Yearbook of Chinese Theology is an international, ecumenical and fully peer-reviewed annual that covers Chinese Christianity in the areas of Biblical Studies, Church History, Systematic Theology, Practical Theology, and Comparative Religions. It offers genuine Chinese theological research previously unavailable in English, by top scholars in the study of Christianity in China.
The 2016 volume highlights the five sub-disciplines of theology. Wang Wei-fan’s evangelical theology and Christian ecumenism and its internal contradiction is studied from a systematic theological viewpoint. Additionally, a theology of soul and body is proposed as an approach of sinicization of Christianity. Civil Christian and political identity are also studied in the relation to the sinicization of Christianity in China. The belief logic and social actions of the “Kingdom-Got sect” and the origin of “A New Treatise on Aids to Administration” have been explored from the historical perspective. The meditations of the Three-Self Church by K. H. Ting from a socio-religious perspective, and the missionaries’ resolution of the term question in The Chinese Recorder have been studied in their relations to the Bible. There are comparative studies on the unreconciled religious diversity in the dialogue of civilizations and the different views about truth in Christianity and Confucianism. The academic report analyzes the eventful year of 2010 in the Catholic Church in China. This volume offers genuine Chinese theological research, which was previously unavailable in English, by top scholars in the study of Christianity in China.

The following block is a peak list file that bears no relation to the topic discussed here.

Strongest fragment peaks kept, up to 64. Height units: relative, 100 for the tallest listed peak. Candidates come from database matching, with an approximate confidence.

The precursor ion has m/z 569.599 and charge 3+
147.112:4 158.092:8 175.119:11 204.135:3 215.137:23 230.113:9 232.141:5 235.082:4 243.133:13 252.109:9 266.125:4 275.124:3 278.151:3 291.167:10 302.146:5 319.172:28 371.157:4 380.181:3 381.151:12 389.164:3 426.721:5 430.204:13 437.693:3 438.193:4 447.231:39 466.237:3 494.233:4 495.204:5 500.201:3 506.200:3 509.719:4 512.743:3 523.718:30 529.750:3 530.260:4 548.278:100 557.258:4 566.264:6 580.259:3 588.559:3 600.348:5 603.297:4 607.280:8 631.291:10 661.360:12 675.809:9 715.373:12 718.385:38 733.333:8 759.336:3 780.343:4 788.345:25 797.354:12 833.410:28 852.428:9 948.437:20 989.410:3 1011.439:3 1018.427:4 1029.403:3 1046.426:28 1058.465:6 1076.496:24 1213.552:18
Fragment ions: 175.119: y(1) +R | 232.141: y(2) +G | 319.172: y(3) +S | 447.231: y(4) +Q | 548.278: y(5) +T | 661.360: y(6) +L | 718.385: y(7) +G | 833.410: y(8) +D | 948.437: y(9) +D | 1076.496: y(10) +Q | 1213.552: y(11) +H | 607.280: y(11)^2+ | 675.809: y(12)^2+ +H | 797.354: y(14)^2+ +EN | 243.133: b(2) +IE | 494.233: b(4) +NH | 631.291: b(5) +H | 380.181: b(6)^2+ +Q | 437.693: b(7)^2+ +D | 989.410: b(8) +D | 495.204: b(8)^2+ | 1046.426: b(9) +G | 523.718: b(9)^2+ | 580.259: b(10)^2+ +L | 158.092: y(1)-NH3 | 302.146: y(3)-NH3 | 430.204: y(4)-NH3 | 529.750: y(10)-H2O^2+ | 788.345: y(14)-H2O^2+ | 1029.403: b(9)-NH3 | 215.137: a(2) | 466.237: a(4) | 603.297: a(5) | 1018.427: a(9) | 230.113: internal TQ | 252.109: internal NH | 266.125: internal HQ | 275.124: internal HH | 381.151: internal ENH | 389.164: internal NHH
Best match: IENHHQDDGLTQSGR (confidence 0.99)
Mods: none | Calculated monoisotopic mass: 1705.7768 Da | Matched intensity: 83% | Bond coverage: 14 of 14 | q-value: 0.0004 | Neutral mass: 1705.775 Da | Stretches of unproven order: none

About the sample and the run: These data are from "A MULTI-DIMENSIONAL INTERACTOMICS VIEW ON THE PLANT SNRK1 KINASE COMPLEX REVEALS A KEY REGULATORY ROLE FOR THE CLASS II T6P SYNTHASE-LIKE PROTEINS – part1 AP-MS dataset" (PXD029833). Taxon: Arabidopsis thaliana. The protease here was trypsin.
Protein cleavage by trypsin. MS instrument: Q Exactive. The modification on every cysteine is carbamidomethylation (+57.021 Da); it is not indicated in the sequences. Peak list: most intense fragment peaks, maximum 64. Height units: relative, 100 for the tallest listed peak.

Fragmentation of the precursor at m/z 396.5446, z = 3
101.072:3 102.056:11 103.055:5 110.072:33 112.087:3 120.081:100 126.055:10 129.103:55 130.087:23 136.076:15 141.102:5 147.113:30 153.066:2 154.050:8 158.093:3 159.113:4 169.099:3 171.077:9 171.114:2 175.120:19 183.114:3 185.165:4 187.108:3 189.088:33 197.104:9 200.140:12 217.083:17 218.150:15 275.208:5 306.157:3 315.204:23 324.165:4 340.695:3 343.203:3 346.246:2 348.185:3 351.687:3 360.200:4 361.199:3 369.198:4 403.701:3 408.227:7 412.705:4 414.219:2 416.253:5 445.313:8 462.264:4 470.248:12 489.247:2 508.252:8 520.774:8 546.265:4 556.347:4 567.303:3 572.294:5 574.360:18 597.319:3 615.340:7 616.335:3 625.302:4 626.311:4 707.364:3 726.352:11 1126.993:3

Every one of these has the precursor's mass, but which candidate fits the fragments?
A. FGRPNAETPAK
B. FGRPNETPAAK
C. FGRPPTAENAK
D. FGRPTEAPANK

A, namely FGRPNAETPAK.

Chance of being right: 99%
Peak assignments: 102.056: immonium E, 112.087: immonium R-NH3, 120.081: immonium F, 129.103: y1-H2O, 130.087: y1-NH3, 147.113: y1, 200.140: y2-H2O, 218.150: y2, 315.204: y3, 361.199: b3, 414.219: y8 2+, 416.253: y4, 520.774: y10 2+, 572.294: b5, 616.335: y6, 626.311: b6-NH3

Contributors include: Juhong Ai, Jianming Chen and Tao Xiao, Xiaojuan Cheng, Xiangping Li, Gong Liang, Jianbo Huang, Paulos Huang, Meixiu Wang, Philip L. Wickeri, Kevin Xiyi Yao, Jie Zhao, Weichi Zhou.